Archive for the ‘Kanzius Machine’ Category

John Kanzius Human Size Cancer Killing Machine Ready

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Posted 28 Dec 2011 — by James Street
Category Kanzius Machine, Physics and Engineering, Radiation, Radiation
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December 28, 2011
It’s been a long time coming, seven years to be exact, but a device large enough to accommodate a human patient has been the latest in a series of new developments in the John Kanzius Cancer Research project.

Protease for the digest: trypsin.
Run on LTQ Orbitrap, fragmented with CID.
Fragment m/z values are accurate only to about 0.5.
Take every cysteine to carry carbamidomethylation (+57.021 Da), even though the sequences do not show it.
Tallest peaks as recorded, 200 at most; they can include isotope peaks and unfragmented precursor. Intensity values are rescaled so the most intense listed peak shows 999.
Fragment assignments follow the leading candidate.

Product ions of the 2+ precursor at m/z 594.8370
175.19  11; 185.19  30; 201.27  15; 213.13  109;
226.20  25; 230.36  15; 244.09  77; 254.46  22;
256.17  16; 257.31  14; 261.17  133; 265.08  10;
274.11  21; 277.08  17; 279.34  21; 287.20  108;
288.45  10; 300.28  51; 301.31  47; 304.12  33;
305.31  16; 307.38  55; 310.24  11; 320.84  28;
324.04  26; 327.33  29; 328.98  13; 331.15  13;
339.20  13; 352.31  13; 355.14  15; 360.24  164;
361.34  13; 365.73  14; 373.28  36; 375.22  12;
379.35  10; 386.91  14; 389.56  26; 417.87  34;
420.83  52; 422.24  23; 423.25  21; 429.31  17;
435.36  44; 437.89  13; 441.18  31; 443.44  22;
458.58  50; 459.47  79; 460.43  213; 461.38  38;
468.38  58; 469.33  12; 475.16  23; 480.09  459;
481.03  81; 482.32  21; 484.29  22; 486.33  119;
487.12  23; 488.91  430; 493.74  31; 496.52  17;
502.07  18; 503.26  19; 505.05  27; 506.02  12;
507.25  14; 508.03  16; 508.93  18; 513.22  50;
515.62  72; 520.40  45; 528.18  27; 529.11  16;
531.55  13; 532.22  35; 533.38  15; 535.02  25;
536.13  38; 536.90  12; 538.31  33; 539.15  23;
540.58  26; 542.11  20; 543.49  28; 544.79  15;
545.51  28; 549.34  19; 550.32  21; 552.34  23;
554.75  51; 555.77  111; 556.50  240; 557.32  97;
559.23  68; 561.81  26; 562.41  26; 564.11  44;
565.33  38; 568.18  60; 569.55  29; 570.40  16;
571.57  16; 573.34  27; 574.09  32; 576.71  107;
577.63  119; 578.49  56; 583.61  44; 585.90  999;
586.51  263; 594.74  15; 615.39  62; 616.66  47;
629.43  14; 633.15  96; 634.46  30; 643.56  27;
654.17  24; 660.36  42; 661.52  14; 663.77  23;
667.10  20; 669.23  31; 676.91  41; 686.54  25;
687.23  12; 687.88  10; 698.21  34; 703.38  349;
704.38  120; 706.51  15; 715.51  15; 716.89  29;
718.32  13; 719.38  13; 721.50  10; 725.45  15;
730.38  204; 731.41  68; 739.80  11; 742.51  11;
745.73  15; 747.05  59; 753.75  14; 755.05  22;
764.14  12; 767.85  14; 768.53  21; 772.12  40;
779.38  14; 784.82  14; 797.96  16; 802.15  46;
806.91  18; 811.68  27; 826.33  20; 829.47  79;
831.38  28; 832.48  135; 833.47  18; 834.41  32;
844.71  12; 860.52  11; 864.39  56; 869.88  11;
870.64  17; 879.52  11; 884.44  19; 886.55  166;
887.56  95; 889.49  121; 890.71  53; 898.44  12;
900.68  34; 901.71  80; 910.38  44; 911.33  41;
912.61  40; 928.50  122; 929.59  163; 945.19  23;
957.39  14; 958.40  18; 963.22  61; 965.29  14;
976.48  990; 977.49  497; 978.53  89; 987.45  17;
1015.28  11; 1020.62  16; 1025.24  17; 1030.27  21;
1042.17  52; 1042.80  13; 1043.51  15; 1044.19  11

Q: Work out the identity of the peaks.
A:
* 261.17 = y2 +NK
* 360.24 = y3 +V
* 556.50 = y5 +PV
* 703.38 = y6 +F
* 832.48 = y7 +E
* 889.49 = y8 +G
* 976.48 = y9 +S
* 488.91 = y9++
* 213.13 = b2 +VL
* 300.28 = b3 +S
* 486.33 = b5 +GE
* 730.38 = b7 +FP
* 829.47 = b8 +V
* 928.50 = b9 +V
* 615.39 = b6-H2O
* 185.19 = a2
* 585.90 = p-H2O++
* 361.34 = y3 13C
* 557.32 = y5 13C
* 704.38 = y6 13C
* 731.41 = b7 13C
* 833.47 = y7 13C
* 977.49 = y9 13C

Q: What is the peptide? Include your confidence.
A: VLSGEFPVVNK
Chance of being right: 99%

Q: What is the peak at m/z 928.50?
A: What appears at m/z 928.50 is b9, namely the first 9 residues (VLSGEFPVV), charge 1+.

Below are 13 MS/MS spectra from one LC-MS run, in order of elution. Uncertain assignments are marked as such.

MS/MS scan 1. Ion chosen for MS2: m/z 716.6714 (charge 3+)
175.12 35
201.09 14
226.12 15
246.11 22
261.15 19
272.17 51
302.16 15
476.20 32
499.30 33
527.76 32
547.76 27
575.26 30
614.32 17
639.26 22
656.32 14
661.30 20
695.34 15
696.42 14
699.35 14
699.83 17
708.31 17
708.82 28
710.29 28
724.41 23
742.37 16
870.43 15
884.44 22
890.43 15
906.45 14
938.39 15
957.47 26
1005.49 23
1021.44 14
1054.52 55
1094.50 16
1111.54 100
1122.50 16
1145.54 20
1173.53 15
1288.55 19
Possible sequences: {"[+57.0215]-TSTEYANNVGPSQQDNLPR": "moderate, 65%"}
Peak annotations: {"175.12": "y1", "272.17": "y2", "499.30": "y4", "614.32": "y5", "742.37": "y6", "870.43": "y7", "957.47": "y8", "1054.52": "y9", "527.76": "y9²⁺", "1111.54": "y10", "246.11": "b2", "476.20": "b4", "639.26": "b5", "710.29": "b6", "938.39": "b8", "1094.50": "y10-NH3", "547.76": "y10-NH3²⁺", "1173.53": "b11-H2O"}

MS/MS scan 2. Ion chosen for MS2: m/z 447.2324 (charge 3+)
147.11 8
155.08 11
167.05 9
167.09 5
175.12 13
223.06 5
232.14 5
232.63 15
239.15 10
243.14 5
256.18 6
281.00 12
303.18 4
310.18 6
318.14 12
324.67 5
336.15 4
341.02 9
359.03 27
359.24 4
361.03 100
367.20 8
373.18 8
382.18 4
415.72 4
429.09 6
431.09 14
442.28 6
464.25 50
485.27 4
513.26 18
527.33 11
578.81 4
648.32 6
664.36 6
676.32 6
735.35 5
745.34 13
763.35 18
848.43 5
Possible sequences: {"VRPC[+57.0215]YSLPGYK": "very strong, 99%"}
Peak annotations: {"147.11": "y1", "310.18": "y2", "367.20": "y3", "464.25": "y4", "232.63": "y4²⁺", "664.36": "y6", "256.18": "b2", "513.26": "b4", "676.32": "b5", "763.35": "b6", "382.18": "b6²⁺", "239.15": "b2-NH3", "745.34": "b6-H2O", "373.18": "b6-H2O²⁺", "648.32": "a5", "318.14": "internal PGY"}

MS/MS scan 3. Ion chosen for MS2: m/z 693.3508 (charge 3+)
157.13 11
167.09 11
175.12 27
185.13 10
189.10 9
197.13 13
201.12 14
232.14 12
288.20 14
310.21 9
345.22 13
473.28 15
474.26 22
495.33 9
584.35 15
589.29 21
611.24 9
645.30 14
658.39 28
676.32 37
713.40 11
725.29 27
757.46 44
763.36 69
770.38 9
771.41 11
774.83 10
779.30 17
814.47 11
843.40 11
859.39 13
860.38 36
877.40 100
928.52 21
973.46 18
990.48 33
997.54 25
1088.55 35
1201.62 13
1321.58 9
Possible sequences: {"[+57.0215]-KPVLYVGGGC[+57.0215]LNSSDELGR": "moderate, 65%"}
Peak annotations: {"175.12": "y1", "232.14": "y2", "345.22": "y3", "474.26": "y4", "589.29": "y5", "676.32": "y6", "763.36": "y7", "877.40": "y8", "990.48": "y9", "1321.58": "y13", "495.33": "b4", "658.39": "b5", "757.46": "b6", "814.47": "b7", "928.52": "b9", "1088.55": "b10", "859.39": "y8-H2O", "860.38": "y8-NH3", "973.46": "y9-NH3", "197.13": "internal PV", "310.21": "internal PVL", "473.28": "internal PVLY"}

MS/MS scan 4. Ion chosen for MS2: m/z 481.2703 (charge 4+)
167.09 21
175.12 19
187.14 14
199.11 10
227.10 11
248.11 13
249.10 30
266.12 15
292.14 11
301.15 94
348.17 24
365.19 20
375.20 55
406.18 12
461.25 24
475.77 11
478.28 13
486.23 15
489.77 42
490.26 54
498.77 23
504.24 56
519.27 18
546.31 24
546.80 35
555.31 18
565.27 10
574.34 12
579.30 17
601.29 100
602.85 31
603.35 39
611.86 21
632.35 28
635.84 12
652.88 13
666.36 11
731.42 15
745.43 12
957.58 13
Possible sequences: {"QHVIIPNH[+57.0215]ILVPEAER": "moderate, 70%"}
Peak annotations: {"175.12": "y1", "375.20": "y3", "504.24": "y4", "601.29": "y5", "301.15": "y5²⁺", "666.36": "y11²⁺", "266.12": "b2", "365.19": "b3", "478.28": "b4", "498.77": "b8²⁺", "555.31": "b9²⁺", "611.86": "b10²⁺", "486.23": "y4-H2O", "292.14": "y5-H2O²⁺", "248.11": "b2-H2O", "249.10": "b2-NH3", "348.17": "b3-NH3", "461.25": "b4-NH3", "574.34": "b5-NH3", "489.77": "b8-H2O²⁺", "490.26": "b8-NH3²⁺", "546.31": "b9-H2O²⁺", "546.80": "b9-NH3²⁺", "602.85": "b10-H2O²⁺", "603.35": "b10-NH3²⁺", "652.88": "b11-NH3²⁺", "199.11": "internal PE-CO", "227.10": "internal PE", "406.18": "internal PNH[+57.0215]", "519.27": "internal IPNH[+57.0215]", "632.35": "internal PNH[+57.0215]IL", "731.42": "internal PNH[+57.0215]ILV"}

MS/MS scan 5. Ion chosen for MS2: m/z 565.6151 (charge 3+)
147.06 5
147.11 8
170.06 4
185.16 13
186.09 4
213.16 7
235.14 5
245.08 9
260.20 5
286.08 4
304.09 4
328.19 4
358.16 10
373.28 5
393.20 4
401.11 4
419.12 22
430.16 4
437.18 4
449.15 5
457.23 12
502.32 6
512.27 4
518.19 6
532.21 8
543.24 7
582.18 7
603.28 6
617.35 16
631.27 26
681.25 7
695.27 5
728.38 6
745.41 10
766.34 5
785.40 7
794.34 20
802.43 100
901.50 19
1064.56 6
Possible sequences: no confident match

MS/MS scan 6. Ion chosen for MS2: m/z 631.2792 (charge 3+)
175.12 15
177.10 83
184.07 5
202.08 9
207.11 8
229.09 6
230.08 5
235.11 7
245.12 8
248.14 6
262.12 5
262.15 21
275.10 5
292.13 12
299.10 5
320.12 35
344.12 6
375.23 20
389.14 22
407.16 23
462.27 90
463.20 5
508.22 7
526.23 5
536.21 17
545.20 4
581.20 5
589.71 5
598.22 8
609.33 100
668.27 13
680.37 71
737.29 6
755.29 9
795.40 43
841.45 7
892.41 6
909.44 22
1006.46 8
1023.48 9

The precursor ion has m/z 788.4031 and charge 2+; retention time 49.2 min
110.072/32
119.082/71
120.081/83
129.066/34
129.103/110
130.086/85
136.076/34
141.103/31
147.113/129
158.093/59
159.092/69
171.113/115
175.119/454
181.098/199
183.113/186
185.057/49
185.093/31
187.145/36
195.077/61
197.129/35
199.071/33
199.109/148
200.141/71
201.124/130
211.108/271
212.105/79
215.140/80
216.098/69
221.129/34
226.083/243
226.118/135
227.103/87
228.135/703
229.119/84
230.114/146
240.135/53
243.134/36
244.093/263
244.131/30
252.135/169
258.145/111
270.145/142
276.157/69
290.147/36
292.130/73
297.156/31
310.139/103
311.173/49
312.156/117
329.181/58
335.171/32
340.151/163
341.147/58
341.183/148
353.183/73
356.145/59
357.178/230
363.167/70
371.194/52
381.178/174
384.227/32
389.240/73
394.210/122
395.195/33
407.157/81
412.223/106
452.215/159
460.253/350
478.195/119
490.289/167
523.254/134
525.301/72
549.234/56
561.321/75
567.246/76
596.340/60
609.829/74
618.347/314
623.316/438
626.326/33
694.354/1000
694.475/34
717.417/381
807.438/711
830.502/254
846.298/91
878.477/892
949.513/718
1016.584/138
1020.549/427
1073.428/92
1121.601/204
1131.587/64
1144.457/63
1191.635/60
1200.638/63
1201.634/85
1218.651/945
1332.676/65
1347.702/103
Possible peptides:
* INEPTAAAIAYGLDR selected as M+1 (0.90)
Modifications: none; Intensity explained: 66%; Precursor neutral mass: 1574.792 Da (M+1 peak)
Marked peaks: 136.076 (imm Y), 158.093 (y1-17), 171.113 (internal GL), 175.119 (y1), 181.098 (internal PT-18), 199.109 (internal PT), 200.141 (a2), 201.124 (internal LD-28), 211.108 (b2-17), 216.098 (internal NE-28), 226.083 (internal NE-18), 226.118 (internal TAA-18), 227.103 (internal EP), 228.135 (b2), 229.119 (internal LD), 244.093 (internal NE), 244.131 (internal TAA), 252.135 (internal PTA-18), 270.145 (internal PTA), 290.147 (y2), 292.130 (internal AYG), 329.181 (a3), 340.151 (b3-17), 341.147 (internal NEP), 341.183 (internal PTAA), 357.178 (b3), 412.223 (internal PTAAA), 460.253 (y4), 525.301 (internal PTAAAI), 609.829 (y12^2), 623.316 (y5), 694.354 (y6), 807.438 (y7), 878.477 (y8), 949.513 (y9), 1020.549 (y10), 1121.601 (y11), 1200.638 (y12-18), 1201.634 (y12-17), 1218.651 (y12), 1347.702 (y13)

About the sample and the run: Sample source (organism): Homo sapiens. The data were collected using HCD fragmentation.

Kanzius’ radio frequency device works by emitting radio waves that heat and kill cancer cells targeted with nanoparticles, microscopic pieces of gold and other metals that are injected into the bloodstream. The device has proven to kill pancreatic cancer cells in live mice without harming healthy tissue but a larger device was needed before Kanzius’ invention could be tested on humans. The earlier devices can only accommodate petri dishes and small animals like mice and rabbits. The announcement of the larger device was made in Erie, Pennsylvania last week by Marianne Kanzius, widow of Sanibel islander John Kanzius who died two years ago of a rare form of leukemia. Marianne Kanzius is managing partner of Thermed LLC, the company formed by John Kanzius to develop the technology. The new machine is a fifth generation model. Development of the larger machine is necessary before the Food and Drug Administration (FDA) can approve human trials for the device. “It can support up to 800 pounds,” said Charlie Rutkowski, plant manager at Industrial Sales & Manufacturing, the Millcreek, Pennsylvania company that manufactures the Kanzius devices.